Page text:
HEREFORD Sixth Form College will be the first in the country to convert to academy status, which will result in £250,000 of additional funds per year.

The college will become an academy from March 1, which will be the first to do so since the government announced in November 2015 that to be eligible to reclaim VAT sixth form colleges could apply to become academies.

This was the culmination of a long campaign by the Sixth Form Colleges Association (SFCA), Drop the Learning Tax, which was well supported by colleges, MPs and celebrity alumni such as Colin Firth.

Jonathan Godfrey, principal of Hereford Sixth Form College, said: "The additional resources which reclaiming VAT will provide are of the order of £250,000 per year.

"In addition, our new status will allow us to formalise some of collaborative work with our excellent local 11 to 16 partner schools.

"The process of conversion has been arduous owing to our being the first.

"Department For Education officials have had to adapt the application forms and necessary legal documents to reflect the different starting point of colleges compared with schools but this should enable future conversions to proceed more smoothly."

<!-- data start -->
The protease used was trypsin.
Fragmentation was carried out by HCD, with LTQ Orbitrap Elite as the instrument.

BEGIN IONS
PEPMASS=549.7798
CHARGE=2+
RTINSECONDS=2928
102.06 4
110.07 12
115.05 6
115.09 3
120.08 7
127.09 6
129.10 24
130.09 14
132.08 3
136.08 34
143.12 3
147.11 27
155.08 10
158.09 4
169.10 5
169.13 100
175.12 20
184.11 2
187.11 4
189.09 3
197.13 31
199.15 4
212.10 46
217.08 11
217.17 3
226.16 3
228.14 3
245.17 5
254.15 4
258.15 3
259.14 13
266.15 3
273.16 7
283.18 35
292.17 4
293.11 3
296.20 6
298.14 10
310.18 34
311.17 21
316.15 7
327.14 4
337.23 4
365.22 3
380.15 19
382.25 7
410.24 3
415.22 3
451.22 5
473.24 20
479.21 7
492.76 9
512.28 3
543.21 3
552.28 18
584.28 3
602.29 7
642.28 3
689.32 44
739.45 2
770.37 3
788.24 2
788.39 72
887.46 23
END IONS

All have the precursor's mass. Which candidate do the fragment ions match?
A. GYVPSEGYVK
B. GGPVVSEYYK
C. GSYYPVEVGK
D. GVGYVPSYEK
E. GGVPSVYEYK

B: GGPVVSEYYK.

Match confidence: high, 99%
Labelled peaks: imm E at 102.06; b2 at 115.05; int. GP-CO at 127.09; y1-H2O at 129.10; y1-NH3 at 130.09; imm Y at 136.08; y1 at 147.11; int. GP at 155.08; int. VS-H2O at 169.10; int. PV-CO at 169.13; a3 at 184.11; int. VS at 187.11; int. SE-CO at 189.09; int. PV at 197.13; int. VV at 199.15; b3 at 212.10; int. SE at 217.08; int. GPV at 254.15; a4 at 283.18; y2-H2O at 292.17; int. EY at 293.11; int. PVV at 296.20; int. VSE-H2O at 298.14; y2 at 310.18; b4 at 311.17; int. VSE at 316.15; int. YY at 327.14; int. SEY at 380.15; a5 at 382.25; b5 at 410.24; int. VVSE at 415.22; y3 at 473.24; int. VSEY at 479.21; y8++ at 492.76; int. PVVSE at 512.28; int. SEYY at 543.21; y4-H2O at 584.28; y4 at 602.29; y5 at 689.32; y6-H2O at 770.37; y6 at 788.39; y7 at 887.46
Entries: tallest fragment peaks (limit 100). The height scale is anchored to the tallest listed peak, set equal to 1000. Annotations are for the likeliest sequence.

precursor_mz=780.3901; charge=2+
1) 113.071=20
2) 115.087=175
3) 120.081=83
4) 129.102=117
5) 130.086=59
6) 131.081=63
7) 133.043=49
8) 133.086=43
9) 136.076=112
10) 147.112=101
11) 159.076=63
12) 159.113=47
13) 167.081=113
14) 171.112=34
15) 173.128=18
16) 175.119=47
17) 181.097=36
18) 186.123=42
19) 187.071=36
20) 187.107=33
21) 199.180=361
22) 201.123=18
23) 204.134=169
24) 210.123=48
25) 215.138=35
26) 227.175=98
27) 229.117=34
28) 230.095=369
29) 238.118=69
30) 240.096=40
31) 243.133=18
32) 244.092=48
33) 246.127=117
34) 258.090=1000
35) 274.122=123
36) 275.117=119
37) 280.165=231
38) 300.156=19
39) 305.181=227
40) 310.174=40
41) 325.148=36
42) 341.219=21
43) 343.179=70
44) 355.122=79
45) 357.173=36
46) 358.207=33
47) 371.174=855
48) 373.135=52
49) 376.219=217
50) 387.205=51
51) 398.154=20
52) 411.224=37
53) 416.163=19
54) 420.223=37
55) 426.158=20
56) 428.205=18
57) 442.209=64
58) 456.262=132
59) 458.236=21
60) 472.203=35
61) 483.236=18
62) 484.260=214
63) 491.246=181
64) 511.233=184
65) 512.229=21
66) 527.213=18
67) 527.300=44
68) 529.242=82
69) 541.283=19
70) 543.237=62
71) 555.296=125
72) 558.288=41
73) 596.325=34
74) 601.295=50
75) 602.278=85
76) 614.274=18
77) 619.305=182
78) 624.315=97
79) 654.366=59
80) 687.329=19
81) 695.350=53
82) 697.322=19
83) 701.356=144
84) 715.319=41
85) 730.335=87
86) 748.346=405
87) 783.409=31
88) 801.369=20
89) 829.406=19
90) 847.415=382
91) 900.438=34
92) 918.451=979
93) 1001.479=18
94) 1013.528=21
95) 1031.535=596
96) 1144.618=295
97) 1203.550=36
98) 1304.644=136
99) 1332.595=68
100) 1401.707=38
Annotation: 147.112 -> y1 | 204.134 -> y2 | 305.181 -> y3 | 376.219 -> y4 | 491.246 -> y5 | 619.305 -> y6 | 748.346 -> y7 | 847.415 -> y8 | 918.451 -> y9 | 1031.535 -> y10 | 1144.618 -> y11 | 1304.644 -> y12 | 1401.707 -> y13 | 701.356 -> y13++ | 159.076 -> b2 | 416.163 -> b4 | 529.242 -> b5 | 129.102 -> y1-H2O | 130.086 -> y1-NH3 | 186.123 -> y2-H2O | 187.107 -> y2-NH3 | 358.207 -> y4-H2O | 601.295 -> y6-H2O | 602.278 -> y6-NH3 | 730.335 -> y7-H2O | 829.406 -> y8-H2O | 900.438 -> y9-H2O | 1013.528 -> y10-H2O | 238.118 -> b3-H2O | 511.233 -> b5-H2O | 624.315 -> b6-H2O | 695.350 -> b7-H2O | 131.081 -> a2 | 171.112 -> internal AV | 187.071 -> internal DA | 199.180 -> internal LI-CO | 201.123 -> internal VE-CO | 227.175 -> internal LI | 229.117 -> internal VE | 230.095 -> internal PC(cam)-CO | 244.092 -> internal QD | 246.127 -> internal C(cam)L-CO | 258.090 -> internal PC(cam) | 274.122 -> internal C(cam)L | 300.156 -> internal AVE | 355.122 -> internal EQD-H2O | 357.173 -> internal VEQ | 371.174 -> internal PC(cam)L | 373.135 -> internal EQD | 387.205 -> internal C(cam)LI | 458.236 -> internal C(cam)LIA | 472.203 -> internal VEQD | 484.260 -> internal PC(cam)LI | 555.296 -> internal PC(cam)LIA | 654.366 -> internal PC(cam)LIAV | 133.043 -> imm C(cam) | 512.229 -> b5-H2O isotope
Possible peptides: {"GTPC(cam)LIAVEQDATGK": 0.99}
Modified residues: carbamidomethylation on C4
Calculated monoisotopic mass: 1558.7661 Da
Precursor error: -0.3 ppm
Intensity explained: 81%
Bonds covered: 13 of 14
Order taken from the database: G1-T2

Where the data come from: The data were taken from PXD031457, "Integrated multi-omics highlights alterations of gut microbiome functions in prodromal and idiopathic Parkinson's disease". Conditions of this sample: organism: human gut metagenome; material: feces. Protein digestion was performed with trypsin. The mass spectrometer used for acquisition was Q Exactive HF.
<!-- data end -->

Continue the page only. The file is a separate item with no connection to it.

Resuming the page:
Graded "outstanding’" by Ofsted and with its financial health rated as "outstanding" by the Education Funding Agency, the college was able to apply to become a single academy trust.

James Kewin, deputy chief executive of SFCA, said: "As incorporated, fully autonomous institutions the conversion to a Single Academy Trust has very little impact on the governance and administrative arrangements of a college and I am delighted that Hereford has become the first to benefit from this process.

"However, while the improved finances are welcome, they only partially address the huge gap in funding between post-16 education and the 11 to 16 sector and SFCA is continuing to campaign on this issue.

"The academisation of many sixth form colleges, the most effective and efficient of post-16 providers, can only strengthen the academies sector through the collaborative work which will follow."

The SFCA said about two-thirds of colleges have expressed an interest in converting.

There is some loss of autonomy on academy conversion, with the college being accountable to the regional schools commissioner, and restrictions on borrowing. But Dr Godfrey said he did not believe these restrictions are sufficient to deter colleges from entering the academy sector.